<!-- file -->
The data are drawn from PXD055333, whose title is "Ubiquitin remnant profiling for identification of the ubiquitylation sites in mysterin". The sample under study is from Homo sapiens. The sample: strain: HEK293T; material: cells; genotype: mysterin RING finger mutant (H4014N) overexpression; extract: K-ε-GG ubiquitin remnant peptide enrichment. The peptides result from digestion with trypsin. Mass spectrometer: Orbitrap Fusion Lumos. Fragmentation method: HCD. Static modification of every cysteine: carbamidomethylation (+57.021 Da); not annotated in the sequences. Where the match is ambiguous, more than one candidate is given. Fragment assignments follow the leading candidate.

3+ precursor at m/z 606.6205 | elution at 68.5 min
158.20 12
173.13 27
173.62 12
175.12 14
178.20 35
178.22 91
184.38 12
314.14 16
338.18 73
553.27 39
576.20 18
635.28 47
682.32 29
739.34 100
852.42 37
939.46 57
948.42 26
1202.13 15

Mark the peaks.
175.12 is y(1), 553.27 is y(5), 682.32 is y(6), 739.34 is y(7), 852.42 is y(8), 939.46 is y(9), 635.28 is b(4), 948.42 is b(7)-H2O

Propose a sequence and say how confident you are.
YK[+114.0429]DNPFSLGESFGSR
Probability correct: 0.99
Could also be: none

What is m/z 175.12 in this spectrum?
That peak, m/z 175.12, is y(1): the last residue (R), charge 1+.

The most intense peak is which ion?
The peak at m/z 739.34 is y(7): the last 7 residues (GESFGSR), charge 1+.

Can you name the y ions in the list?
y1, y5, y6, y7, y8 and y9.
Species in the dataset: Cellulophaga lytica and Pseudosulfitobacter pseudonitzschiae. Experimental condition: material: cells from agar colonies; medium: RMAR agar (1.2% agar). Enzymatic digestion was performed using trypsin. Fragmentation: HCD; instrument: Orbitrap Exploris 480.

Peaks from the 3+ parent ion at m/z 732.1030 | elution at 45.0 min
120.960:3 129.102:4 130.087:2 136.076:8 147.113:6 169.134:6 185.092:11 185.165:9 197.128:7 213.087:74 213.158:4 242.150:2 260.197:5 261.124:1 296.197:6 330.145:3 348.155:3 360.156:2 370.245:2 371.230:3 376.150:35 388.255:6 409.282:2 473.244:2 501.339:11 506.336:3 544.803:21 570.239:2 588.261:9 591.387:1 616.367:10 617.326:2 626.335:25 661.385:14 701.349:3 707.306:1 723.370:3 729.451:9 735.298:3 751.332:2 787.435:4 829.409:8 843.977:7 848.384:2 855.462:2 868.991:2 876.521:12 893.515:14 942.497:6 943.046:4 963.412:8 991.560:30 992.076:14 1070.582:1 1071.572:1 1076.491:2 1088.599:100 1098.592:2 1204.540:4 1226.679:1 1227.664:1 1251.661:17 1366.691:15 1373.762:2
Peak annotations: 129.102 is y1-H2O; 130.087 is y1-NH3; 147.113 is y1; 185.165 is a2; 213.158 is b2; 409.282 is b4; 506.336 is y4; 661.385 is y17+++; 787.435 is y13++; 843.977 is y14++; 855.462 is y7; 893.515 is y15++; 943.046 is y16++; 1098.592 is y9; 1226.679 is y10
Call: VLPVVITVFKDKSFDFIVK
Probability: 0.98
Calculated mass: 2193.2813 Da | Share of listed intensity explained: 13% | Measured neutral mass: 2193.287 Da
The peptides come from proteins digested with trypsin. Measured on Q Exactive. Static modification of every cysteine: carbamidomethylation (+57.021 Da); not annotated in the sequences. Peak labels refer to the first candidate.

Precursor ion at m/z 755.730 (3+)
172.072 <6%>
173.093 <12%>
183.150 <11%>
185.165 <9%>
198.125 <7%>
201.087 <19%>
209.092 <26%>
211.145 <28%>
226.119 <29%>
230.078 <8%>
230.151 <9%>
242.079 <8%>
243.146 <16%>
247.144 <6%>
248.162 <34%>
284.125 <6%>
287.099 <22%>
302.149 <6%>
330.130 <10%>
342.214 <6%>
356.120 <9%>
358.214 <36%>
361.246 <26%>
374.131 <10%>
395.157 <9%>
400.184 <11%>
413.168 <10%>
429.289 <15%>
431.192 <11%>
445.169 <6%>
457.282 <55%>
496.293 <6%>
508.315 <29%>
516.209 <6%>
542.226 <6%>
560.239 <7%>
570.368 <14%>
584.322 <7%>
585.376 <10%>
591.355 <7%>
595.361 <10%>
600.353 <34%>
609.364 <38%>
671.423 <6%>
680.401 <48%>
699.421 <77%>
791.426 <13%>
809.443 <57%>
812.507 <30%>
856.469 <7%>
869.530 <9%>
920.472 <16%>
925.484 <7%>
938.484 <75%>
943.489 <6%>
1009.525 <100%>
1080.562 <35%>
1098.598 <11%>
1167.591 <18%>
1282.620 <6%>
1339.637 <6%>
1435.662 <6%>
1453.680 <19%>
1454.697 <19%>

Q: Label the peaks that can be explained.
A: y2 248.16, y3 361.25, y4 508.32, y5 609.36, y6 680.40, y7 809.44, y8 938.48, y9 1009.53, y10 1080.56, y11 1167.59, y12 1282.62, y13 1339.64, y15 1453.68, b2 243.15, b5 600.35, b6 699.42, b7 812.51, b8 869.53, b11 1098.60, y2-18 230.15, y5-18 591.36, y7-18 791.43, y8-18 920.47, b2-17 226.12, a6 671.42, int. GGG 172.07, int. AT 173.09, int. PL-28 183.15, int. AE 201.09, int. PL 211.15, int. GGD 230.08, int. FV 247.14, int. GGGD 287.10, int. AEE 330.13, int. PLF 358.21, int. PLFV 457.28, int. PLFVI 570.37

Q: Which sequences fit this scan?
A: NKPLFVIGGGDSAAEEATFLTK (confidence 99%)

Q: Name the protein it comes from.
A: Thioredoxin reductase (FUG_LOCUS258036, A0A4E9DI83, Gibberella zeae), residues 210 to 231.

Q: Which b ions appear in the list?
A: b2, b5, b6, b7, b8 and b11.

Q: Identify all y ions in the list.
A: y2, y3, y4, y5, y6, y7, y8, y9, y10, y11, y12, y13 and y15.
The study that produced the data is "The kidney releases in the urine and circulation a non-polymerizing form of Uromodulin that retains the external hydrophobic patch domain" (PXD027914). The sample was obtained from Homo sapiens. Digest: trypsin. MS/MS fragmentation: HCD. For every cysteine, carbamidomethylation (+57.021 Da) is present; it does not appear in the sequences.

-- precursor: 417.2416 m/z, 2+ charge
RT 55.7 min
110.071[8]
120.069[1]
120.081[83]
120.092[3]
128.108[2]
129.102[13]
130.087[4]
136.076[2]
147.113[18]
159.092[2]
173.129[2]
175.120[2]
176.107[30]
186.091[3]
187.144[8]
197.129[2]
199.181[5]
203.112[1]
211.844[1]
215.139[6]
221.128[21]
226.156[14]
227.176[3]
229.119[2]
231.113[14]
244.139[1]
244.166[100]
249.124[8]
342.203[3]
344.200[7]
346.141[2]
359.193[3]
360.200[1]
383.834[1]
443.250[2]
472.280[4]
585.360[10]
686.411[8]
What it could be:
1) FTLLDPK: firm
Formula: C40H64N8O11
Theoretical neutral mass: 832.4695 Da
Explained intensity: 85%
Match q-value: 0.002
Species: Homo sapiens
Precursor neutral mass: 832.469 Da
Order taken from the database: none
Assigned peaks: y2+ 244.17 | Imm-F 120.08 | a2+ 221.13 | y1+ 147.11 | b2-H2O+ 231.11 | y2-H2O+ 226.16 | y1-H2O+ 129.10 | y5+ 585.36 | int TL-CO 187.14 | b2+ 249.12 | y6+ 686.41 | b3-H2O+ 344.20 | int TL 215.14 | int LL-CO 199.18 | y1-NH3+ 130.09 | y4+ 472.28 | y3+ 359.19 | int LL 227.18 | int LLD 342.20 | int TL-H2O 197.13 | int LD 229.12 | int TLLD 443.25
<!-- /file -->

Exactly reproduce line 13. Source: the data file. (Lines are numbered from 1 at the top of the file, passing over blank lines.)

576.20 18